Six years of frustration and heartbreak. That's how Gina Rathan recalls her attempts to become pregnant.
Finally, she and her husband, Cheddi, conceived a daughter, now 3, through in vitro fertilization. About a year later, she became pregnant with a second child, naturally. Their family was complete.
Then, a year ago, the Fountain Valley couple received a bill reminding them that their infertility journey wasn't quite over. They owed $750 to preserve three frozen embryos they'd created but hadn't used.
"I don't see them as not being life yet," says Gina Rathan, 42, a pharmaceutical sales representative. "I thought, 'How can I discard them when I have a beautiful child from that IVF cycle?' "
Many other former infertility patients also appear to be grappling over the fate of embryos they have no plans to use: An estimated 500,000 embryos are in cryopreservation in the United States.
As with the Rathans, this unexpected conundrum often arises well after the infertility crisis has passed, triggering impassioned and highly personal debates about the science and ethics of human life. The discussion boils down to a fundamental question: What is this icy clump of cells smaller than a grain of sand?
Across the country, people with less personal stakes in the matter are asking that question as well.
Colorado voters will decide in November whether to amend the state's constitution to assert that an embryo is a person. Indiana lawmakers have proposed legislation that would allow abandoned embryos to be adopted for implantation by another couple. New Jersey legislators have moved to allow unused embryos to become wards of the state. And Georgia and West Virginia are considering legislation that would give embryos "personhood" status.
Although these proposals are sponsored in large part by abortion opponents, infertility patients nationwide -- whose feelings about abortion run the gamut -- are finding themselves ensnared in a debate about when life begins.
"They are in the middle of this ideological war, although they may not be aware they are in the middle of a war," says Renee Whitley, co-chairwoman of the national advocacy committee for Resolve, an organization supporting people with infertility. "This is the politics of embryos."
Couples with leftover frozen embryos have three choices: discard them, donate to research or donate to another couple for pregnancy. The default option is to leave the embryos in a vat of minus-310-degree liquid nitrogen, paying for the storage and deferring the decision; in some cases, their children or other relatives may someday have to decide what to do with a most peculiar inheritance.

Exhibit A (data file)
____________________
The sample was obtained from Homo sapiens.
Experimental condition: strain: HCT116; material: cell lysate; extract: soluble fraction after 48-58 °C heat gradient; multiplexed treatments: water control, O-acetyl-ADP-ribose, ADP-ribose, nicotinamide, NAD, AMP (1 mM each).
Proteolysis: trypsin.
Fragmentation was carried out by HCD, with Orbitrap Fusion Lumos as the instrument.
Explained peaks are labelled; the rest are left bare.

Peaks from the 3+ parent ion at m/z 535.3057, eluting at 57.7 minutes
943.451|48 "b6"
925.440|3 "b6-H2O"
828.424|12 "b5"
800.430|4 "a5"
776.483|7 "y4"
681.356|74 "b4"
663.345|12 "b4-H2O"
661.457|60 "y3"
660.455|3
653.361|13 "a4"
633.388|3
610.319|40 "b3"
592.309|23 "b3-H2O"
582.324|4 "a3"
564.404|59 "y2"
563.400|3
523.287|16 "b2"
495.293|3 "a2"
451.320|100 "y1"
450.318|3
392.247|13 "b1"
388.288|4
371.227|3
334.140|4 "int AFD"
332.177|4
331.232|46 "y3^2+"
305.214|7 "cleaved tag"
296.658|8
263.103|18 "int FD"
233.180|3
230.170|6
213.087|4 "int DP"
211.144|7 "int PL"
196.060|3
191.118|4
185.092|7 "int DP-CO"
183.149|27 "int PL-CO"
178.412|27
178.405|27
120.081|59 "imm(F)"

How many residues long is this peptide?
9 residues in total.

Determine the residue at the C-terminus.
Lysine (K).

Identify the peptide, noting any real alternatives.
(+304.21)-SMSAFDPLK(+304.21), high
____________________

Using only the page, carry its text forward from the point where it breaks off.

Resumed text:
Embryo-protection legislation could ultimately winnow those options and, say doctors and consumer advocates for the infertile, possibly limit future infertility treatments.
"This is taking a pretty private decision and placing it squarely in the public's eye," says Nanette Elster, director of the Health Law Institute at DePaul University in Chicago.
Freezing excess embryos is a common strategy for in vitro fertilization. To make embryos, a doctor injects a woman with potent hormones to produce eggs. These are then harvested in a surgical procedure. The eggs are mixed with sperm in the laboratory, and some of the developing embryos are transferred into the uterus. A single cycle with fresh embryos costs more than $15,000, often not covered by insurance.
Subsequent attempts at pregnancy are less costly if frozen embryos are on hand, and the supply of extras spares a woman another round of harsh drugs to produce eggs. About half the people who undergo in vitro fertilization end up with one or more frozen embryos.
But no one can predict how many embryos will be produced and used. And as the success of the treatment has improved over the last two decades, doctors are now transferring fewer embryos to avoid multiple births.
Meanwhile, the glut of stored embryos grows and more families find themselves in a position some liken to playing God.
"They are wrestling with how to think of embryos. A person? Nothing? Something in between?" says Dawn Davenport, an adoption researcher who has an online radio show and a website called Creating a Family.
Infertility clinics report that they lose contact with about 15% to 25% of families with frozen embryos. According to the American Society for Reproductive Medicine's guidelines, a clinic can consider embryos abandoned and dispose of them if five years have passed without contact with the couple and if significant efforts have been made to reach the couple. But few doctors dispose of the embryos, says Dr. Richard J. Paulson, chief of reproductive endocrinology and infertility at USC's Keck School of Medicine.
"To my knowledge, no one in the United States has ever done that," he says. "We're all paranoid that a couple will show up the next day and say they want their embryos."